In grandly giving her son, who was eight years old at the time, five minutes a day in which to practice all the cuss words he heard at school, did she ever consider that he was etching those words into his working vocabulary and that someday they will spring to his mouth—maybe against her, his teacher, or a police officer—when she will regret her “freedom” policy?
Jill McCorkle’s plea for freedom of speech for cuss words as essential for a discussion of ideas in our constitutional democracy echoes Justice John Marshall Harlan, who granted First Amendment protection for “Fuck the Draft,” the anti–Vietnam War slogan. Harlan was no liberal, but he understood that “we cannot indulge the facile assumption that one can forbid particular words without also running the risk of suppressing . . . unpopular views.” He added, “One man’s vulgarity is another’s lyric,” and the Constitution grants to the individual the right to choose the words deemed most effective in expressing her ideas.
History is on the side of Harlan. During the war in Vietnam, cries to Repeal the War, Stop the War, and similar exhortations, were ineffective in attracting attention. But when the cream of the nation’s youth resorted to Fuck the Draft, middle-class mothers were devastated that their children would resort to such vulgarity! What the children were saying was that their elders were willing to tolerate war, atrocities, and slaughter of civilians of a different race. But they were unwilling to tolerate their children using “bad words.”
American values were all fucked up!
As a former resident of Austria myself, I agree wholeheartedly with Alexandra Starr’s depiction of the country—or, at least, of its capital—as a thoroughly backward-glancing place (I don’t blame them; there is a lot back there on which to glance). But I do think Starr goes too far in asserting that Austrians are always looking back at their past cultural achievements. Rather, cultural pride is often a polite stand-in for a deeply suppressed political revanchism. Austria was once the largest and most powerful empire in Europe, and many of the states that now lead the continent cowered in its shadow. Today it is but a nub, and while Versailles still feels appropriately sized to a country such as France, Schönbrunn Palace seems the result of an acute case of national gigantism. By celebrating its cultural heritage, Austria can also, quietly, celebrate its former imperial status. What power, after all, must it have taken to build the palaces and estates that now house all those Schieles?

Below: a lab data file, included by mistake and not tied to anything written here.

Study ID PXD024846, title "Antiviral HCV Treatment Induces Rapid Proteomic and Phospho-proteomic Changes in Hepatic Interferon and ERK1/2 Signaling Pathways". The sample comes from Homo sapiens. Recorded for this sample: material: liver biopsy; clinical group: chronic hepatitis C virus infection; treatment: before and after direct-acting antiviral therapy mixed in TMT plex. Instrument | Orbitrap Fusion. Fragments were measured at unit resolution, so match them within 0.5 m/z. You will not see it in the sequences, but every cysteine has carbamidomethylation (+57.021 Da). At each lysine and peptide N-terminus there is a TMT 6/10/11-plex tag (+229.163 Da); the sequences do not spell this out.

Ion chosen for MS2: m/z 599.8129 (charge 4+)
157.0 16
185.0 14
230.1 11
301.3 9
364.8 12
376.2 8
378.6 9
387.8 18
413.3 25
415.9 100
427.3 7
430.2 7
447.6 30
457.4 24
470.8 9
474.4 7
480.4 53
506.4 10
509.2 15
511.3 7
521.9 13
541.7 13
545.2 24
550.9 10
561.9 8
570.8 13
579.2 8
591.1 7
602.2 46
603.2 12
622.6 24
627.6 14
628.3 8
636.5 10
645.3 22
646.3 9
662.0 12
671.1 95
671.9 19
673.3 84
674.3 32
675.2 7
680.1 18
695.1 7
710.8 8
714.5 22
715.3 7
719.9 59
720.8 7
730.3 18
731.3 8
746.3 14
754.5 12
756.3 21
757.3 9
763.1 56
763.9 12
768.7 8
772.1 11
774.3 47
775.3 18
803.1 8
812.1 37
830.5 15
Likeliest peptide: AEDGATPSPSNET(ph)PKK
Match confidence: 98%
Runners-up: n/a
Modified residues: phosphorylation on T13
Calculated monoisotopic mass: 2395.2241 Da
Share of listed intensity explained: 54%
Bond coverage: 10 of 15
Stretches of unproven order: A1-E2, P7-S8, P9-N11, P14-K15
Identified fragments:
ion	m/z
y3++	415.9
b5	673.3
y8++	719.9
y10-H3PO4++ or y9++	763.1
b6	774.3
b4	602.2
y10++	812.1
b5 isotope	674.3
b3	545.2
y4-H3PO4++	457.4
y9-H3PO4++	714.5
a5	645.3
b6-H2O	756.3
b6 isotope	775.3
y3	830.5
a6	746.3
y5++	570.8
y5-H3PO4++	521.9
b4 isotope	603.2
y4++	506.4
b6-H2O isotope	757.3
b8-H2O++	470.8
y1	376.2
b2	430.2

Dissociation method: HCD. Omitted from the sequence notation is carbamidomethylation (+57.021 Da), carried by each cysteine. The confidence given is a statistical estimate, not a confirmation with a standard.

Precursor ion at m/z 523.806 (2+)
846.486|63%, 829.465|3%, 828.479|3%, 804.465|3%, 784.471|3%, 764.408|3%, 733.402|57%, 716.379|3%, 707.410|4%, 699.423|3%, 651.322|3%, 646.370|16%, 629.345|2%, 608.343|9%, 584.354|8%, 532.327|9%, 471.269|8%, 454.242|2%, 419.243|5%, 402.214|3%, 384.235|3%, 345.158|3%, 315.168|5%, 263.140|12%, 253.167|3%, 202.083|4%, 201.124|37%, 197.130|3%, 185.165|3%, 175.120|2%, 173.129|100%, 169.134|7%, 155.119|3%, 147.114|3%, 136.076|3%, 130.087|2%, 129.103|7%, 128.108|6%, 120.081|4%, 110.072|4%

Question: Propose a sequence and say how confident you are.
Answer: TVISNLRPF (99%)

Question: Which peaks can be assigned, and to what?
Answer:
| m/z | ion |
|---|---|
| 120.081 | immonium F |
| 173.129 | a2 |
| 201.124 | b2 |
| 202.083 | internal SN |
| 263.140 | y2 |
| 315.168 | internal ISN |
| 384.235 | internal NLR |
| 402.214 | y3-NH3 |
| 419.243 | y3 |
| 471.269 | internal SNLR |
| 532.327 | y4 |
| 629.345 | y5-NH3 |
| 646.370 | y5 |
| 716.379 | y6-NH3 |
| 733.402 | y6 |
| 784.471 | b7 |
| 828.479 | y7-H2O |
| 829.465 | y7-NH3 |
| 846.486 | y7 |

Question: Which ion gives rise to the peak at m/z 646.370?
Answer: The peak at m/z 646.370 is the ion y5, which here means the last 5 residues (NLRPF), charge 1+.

In “On the Road to Nowhere” in the Winter issue, there appears the statement that “Russia had a landed aristocracy and hundreds of millions of serfs.” In 1861, the time of emancipation in Russia, the estimated total population of the country was about 73 million, according to Nicholas Rasanovksy’s A History of Russia (1993).
Palo Alto, California